History Moves 

Ongoing, multi-project collaboration with Dr. Jennifer Brier (University of Illinois at Chicago). Supported by MAC AIDS Fund

History Moves is a research collborative that merges participatory design with public history. By transforming the process of historical production through participatory methods, would-be “historical subjects” become “history makers.” History Moves partners with community-based organizations to produce untold narratives about how communities have come to be as they are. We provide tools and facilitate methods that enable communities to connect and contextualize the lived experiences of individual participants. Through participatory workshops, History Moves encourages people to record stories of their lives in conversation with one another and to visualize those stories in order to imagine, interpret, and map their collective pasts. We produce multimedia archives presented publicly through physical exhibitions, digital exhibitions, books, films, and public events built in collaboration with each project’s participants.

NOTE: Some images redacted to preserve participants’ preferred anonymity.

Research, Design, and Production in partnership with History Moves, WIHS Chicago, STAR Program SUNY Downstate, WIHS UNC, and students from University of Cincinnati and University of Illinois at Chicago. Supported by MAC AIDS Fund.

 I’m Still Surviving is a living women’s history of HIV/AIDS. The web-based experience is produced as a collection of digital exhibitions documenting 39 women’s oral history narratives, from Brooklyn, Chicago, and cities and towns in North Carolina. This is one output from a muilti-site collaboration the Women’s Interagency HIV Study (WIHS). WIHS is the longest-running longitudinal study of women living with HIV in the world, started by Johns Hopkins Hospital in 1994. This research took place over several years with multiple formats of workshops conducted within clinics at the 3 sites.By partnering with women in the WIHS, the History Moves process creates opportunities for these women to transform themselves from anonymous subjects of medical research to the authors of their own historical narratives.
    I’m Still Surviving includes visual narratives (SEE), combining quotes from the womens’ interviews with historical images collected from archives. The womens’ voices can be heard (HEAR) through a UX and interface design that produces a nonlinear, conversational experiences with the 300+ audio clips. Print-on-demand and ePub formats of books specific to each site can be previewed (READ) on the site. Taken together, surprising issues and experiences reveal what health means and how we might imagine a world that centers wellness in direct response to systemic violence and racism. 

The long-scroll home page of I’m Still Surviving introduces key elements of the exhibitision—historical images, personal quotes, color and graphic systems of the design language—addressing the three different sites.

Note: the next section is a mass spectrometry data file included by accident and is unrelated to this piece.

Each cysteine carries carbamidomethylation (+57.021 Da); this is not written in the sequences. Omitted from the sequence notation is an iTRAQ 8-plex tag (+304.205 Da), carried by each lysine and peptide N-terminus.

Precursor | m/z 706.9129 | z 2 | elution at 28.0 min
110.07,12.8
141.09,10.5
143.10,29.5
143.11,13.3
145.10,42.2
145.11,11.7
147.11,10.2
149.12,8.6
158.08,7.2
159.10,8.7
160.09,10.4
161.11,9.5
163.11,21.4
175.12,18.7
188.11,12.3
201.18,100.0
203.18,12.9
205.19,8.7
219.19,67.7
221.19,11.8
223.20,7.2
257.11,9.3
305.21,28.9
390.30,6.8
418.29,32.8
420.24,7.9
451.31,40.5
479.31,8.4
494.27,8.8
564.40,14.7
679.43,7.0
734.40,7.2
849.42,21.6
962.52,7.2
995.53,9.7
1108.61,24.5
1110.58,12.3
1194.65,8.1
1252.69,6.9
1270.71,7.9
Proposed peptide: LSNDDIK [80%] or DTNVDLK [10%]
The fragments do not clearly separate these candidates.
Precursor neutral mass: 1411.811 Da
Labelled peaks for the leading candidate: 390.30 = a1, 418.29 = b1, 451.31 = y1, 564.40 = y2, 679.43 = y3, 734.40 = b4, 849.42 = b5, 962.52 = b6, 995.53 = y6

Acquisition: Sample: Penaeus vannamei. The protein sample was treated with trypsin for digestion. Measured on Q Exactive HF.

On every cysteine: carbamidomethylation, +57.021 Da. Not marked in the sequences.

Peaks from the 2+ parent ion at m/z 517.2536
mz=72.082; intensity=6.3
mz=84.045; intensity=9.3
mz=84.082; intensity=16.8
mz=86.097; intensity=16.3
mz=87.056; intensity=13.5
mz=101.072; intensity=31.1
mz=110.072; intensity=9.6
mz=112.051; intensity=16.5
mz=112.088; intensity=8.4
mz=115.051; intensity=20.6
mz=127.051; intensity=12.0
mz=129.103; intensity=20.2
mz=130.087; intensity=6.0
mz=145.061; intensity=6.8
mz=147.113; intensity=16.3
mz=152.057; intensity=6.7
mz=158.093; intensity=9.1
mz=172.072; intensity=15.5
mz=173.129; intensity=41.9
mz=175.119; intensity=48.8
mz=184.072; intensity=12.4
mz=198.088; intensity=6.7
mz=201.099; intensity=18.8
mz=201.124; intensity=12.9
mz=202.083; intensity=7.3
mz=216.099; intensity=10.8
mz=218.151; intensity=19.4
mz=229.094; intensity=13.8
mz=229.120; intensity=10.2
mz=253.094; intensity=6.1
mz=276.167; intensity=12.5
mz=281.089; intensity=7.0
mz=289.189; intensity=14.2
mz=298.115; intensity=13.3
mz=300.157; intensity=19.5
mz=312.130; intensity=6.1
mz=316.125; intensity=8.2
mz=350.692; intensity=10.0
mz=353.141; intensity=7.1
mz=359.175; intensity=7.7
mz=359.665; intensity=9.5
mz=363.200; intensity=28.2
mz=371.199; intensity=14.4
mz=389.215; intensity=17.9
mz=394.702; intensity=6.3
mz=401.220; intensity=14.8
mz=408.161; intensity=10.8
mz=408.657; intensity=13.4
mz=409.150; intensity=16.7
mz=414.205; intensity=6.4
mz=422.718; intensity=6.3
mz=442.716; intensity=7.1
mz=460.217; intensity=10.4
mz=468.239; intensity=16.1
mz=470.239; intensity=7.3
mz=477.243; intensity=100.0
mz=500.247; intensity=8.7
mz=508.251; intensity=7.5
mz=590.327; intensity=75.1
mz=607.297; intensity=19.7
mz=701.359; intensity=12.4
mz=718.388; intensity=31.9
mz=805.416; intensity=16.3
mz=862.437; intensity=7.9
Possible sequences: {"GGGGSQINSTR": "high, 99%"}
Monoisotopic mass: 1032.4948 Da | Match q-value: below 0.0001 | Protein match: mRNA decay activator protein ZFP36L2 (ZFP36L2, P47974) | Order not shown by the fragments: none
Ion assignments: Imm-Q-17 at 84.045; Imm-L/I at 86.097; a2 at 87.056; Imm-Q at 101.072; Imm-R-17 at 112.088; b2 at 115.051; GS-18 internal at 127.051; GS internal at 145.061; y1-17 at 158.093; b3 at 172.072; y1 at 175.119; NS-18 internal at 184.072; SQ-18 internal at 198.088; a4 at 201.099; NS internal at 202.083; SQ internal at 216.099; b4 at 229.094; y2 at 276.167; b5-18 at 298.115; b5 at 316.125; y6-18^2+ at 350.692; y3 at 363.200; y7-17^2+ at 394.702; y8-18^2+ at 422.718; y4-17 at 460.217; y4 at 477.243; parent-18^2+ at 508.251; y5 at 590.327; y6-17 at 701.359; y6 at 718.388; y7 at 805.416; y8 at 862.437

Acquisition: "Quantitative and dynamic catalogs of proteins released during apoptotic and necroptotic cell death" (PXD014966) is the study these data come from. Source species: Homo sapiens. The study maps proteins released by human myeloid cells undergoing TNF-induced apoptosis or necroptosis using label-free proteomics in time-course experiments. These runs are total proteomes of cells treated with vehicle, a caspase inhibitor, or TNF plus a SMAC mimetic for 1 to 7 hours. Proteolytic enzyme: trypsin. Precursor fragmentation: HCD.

Organized, Curated, and Designed in collaboration with students in Design Methodology 1 (University of Cincinnati), History Moves, and WIHS Chicago. Supported by Nathan Cummings Foundation.

History Moves began its collaboration with the WIHS project in Chicago in 2014, which resulted in the exhibition “In Plain Sight” (based on the success of that collaboration, the project was extended to additional sites). In a 15-week Communication Design studio, students worked with existing materials from History Moves’ research with WIHS Chicago, including audio files of oral history interviews, transcripts of those interviews, plus images and documents provided by the women and digitized by researchers. They translated these materials plus their own research on relevant topics into a pop-up exhibition that embeds various digital media logics into analog forms.
    The exhibition toured Chicago throughout 2016, producing opportunities for the women to participate in programming with local communities. For example, participating women gave tours to several hundred high school students who visited the exhibition on field trips.

Written, Edited, and Designed by History Moves in collaboration with women of WIHS Chicago.

One method in the History Moves model of participatory and collective historical authorship includes the making of books. Through workshops, community participants work together to synthesize individual stories into cohesive and contextualized historical accounts. The making of the books also serves as a method to advance the collaborative work of identfying and naming connective themes and clusterning collected materials around them. In other words: book-making as research method.

Written, Edited, and Produced by History Moves in conjunction with  women of WIHS Chicago; with design support from Alexander Hayashi (University of Illinois at Chicago) and Josh Hill (University of Cincinnati).

I'm Still Surviving: 20 Years of the Women's Interagency HIV Study in Chicago
is a short film, produced with a combination of audio from the participants’ oral histories and a blend of personal and archival images.


Wizinsky, M., Mann, N., Lee, J., McCabe, E., Avant, J. & Arthur, G. (2019) “Curatorial Groupware; Designing Collaborative Curation Tools for Public Exhibition of Community-Built Archives.” Proceedings of IASDR 2019

Wizinsky, M. (2019) “Violence, Vulnerability, & Care: Participatory Design in Public History and Public Health Toward a Model of Translational Design Research.” Design for Health 3(2): 4–26. DOI: 10.1080/24735132.2019.1583400

Wizinsky, M. (2017) “Violence, Vulnerability & Care: A Women’s History of HIV in America.” Proceedings of the 4th International Conference on Design4Health, Kurt Seemann & Deirdre Barron (eds.).

Brier, J. & Wizinsky, M. (2016) “History Moves: Mobilizing Public Histories in Post-Digital Space.” Scholarly and Research Communication, 7(2), 2016: 13 pp. DOI: 10.22230/src.2016v7n2/3a248